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- If you have decades before retirement, experts say you should ignore the balance in your 401(k).
- You have years to make up for current losses, and the market always goes up.
- Keep contributing on a regular schedule, and avoid impulsive moves.
Many investors felt on top of the world when it came to their finances at the end of 2021. After all, the S&P 500 returned over 26.61% for the year and the Dow Jones Industrial Average returned a respectable 18.65% last year to boot.
But, we all know what has happened since the beginning of 2022. Inflation is surging, reaching a 41-year high of 8.5% as of March 2022. Financial markets are also down, with the S&P 500 more than 18% lower than it was on January 1, 2022 (as of this writing).
If you have taken a peek at your 401(k) or other retirement accounts recently, you are probably well aware of what is happening — and the pain that comes with it. But what can you even do about it?
We interviewed several financial experts to find out their thoughts on what individuals and couples should do with their retirement savings in 2022. If you’ve been losing money in your 401(k) and wondering how to handle it, read on to hear their advice.
Stock Market Keep things in perspective
While watching your retirement portfolio drop like a rock is never fun, financial planner Taylor Schulte of the Stay Wealthy Retirement Show says you have to look at this issue from more than one point of view.
Schulte says that, while the S&P 500 is off to the worst start since 1939, it is still up approximately 25% since January 1, 2020.
“Investing is hard. It’s also risky,” he says. “And that’s precisely why the long-term rewards are so great.”
Stock Market Try not to look
Chicago financial planner Roger Wohlner says the vast majority of people should ignore the markets and move forward with their 401(k) investing strategy. After all, this year’s dips in your portfolio may be nothing more than a blip on the radar several years from now.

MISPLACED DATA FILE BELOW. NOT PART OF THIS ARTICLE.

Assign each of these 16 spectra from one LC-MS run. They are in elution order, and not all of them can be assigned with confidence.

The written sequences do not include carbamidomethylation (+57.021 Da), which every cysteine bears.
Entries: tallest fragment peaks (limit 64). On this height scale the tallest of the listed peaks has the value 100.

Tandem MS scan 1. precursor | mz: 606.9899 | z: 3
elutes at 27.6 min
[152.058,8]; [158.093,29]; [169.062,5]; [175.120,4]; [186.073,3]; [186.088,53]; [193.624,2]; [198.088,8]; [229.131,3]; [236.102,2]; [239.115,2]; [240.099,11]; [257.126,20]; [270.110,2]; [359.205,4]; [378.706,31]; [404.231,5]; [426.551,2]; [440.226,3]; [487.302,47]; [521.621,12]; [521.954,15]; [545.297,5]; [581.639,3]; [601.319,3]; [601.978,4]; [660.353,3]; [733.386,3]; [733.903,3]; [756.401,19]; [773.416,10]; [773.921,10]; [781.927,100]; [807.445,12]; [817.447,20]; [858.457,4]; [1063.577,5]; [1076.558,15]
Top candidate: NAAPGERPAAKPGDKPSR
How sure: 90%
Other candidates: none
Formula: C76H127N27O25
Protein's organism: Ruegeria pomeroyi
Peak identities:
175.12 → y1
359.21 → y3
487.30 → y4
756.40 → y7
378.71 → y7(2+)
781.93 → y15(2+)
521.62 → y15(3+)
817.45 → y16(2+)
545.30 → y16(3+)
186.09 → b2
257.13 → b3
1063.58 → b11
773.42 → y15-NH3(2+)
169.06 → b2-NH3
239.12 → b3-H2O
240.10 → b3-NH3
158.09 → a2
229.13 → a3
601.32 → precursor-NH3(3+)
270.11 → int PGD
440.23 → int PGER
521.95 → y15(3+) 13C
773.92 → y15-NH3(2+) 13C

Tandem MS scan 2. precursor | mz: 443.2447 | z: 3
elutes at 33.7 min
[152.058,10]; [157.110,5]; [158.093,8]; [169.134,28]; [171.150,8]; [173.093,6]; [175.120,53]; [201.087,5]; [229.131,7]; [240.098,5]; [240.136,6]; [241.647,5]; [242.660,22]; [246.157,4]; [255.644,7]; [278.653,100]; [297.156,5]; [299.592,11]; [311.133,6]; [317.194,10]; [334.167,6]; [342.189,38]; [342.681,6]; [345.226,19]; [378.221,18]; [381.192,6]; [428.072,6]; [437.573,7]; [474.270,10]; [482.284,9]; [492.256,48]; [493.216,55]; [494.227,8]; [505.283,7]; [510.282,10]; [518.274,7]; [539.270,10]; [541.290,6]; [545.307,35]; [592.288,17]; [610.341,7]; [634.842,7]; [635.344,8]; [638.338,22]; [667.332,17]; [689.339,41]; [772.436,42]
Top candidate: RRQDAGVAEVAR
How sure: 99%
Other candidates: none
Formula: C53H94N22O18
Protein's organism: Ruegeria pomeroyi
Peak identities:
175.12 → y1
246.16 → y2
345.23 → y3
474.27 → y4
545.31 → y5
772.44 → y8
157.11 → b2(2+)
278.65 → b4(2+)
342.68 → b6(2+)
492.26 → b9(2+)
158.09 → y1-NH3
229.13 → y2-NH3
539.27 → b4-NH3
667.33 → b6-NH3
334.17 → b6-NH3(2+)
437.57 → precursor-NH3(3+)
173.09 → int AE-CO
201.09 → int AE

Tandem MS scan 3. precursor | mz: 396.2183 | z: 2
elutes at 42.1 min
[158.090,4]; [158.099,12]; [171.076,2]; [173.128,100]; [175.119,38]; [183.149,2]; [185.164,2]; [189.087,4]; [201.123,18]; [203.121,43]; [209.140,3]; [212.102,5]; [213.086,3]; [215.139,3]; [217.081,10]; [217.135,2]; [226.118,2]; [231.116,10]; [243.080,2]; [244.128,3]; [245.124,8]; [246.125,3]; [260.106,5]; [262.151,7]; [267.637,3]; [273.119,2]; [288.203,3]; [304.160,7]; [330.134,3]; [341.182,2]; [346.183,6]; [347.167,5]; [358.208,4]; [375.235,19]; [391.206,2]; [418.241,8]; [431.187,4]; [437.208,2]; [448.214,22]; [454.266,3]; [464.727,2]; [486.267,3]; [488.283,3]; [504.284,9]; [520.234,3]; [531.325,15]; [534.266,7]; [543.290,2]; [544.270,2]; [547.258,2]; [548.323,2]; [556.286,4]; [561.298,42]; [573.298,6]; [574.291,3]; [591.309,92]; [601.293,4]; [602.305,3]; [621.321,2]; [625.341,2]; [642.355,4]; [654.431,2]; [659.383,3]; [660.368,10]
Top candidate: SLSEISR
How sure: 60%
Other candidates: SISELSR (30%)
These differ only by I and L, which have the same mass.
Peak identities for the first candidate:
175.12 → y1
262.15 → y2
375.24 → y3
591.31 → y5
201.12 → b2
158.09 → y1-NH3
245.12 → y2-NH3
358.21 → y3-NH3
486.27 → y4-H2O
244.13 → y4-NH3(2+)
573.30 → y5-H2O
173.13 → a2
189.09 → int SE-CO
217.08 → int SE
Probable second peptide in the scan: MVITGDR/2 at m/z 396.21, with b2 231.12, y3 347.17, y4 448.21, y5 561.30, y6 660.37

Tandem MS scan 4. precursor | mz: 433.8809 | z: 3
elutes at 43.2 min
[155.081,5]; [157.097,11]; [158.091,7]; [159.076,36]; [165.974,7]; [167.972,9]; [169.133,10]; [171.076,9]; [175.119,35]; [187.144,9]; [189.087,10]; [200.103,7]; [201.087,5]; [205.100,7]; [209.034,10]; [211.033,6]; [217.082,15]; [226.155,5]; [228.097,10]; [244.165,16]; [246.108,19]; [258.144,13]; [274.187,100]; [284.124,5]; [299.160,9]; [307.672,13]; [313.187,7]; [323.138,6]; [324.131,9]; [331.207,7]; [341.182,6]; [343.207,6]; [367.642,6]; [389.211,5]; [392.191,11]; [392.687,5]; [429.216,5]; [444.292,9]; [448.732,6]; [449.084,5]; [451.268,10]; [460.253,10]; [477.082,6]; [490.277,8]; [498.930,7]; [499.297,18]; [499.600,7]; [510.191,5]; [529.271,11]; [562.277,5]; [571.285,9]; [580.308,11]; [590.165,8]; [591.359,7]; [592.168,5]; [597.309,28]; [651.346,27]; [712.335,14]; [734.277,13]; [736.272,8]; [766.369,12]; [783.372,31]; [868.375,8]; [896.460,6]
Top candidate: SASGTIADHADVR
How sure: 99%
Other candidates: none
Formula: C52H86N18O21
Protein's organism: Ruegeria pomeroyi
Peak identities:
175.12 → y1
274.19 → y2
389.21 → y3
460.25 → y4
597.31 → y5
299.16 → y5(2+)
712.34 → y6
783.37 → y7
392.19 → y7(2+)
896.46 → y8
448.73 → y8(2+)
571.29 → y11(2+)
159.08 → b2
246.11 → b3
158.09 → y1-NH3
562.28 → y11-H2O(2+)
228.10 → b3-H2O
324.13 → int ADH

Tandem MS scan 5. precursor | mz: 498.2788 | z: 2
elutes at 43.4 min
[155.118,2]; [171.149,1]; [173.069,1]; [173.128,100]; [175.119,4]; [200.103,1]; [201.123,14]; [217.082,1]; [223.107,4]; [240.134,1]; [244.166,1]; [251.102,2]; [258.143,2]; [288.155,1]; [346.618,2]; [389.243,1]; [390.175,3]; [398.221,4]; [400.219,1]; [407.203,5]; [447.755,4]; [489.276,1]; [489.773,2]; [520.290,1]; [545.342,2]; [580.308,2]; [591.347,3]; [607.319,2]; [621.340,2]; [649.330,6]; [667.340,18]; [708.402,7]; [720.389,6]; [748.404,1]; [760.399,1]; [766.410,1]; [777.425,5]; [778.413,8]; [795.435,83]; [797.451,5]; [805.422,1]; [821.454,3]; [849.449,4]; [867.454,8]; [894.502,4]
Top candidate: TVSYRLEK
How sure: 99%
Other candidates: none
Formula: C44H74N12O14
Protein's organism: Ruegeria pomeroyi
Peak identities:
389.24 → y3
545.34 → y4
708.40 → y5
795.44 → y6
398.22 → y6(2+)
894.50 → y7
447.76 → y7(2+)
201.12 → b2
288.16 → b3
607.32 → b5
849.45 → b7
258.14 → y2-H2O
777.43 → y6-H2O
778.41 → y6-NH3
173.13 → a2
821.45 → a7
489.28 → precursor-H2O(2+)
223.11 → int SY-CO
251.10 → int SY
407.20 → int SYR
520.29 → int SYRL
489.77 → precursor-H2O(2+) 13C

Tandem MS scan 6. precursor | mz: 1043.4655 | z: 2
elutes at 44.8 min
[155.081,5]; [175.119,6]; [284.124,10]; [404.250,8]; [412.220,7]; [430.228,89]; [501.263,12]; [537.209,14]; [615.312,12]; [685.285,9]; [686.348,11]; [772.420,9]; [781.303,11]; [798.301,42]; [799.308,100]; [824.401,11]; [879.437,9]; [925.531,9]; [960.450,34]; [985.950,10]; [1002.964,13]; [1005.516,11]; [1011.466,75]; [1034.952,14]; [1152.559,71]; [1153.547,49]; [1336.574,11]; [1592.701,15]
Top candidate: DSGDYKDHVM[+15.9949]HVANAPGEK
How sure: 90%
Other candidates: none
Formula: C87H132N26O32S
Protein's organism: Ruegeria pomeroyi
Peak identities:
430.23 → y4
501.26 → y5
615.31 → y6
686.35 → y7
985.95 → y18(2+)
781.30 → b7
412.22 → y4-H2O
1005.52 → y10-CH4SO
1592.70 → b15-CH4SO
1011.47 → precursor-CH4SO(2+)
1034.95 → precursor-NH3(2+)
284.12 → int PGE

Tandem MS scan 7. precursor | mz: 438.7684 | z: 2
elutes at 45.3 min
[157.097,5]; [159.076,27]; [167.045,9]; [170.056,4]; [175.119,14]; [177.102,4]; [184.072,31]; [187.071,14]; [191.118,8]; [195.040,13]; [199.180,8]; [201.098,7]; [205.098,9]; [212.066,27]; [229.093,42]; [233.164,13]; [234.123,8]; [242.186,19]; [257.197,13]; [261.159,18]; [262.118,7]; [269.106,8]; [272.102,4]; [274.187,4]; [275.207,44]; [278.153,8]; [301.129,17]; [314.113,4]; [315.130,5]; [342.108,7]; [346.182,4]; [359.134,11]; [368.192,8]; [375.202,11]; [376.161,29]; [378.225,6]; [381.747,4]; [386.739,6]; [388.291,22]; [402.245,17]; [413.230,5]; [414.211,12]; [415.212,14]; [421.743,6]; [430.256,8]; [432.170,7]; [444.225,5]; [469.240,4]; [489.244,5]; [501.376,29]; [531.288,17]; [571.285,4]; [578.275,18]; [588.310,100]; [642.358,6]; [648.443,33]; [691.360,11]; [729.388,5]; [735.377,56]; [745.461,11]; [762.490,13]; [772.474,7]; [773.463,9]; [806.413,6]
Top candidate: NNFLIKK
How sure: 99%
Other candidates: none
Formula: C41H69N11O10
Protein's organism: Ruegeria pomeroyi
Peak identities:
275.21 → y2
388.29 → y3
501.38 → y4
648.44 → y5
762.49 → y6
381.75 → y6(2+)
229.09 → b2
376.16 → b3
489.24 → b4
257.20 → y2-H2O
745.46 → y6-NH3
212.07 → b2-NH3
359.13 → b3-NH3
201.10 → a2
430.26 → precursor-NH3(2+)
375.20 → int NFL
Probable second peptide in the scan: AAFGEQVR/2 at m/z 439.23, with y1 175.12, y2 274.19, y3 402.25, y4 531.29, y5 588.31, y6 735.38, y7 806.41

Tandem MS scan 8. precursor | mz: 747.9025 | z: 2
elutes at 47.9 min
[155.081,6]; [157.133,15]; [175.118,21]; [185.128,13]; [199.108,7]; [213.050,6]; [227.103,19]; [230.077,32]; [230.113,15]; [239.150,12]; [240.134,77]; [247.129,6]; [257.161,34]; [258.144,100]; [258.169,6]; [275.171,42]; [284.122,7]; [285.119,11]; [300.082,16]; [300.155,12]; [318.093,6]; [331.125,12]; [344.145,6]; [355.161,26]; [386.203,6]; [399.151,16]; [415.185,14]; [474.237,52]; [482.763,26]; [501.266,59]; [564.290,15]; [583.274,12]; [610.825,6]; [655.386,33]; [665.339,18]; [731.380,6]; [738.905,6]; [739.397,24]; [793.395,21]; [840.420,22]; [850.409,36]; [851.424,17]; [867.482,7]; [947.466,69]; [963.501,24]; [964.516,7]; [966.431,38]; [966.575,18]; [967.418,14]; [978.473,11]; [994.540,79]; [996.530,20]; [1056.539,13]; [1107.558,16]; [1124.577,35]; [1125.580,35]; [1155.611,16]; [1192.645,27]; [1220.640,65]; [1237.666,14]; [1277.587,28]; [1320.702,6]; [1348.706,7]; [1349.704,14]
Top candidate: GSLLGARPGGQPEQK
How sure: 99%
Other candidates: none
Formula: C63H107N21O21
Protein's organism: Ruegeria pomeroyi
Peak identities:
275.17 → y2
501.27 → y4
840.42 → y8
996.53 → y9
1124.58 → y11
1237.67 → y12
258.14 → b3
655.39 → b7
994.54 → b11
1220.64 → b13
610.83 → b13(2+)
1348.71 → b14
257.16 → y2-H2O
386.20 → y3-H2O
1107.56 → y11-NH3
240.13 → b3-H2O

“Movements in the stock market, even steep declines as we’ve seen in recent days, are short-term,” he says. “Investing in your 401(k) for retirement is a long-term proposition.”
Stock Market Remember why you’re investing
According to Los Angeles financial advisor Greg Vojtanek of Fade In Financial, it’s important to remember why you’re in a 401(k) to begin with. For every single person who uses this type of account or any other retirement account, you’re investing for the future.
“While this market may sting right now, you’re not investing in a 401(k) for right now,” he says. “You’re investing in a 401(k) because it will create better returns over time.”
Stock Market Volatility is normal
Financial advisor Matthew Jackson of Solid Wealth Advisors says it can help to look back longer term to see how markets have reacted. When you do, you’ll find that the markets have always rebounded once enough time has gone by.
“Since its inception, the NYSE has endured world war, regional wars, presidential assassition, Black Monday, the dot-com crash of 2002, 2007, 2008, and COVID-19,” he says. “Yet, the NYSE continues to grow higher.”
Stock Market Stocks are ‘on sale’
If you have several decades to retirement and you’re worried about losses in your portfolio, try to think of it as an opportunity, says financial advisor Travis Gatzemeier of Kinetix Financial Planning.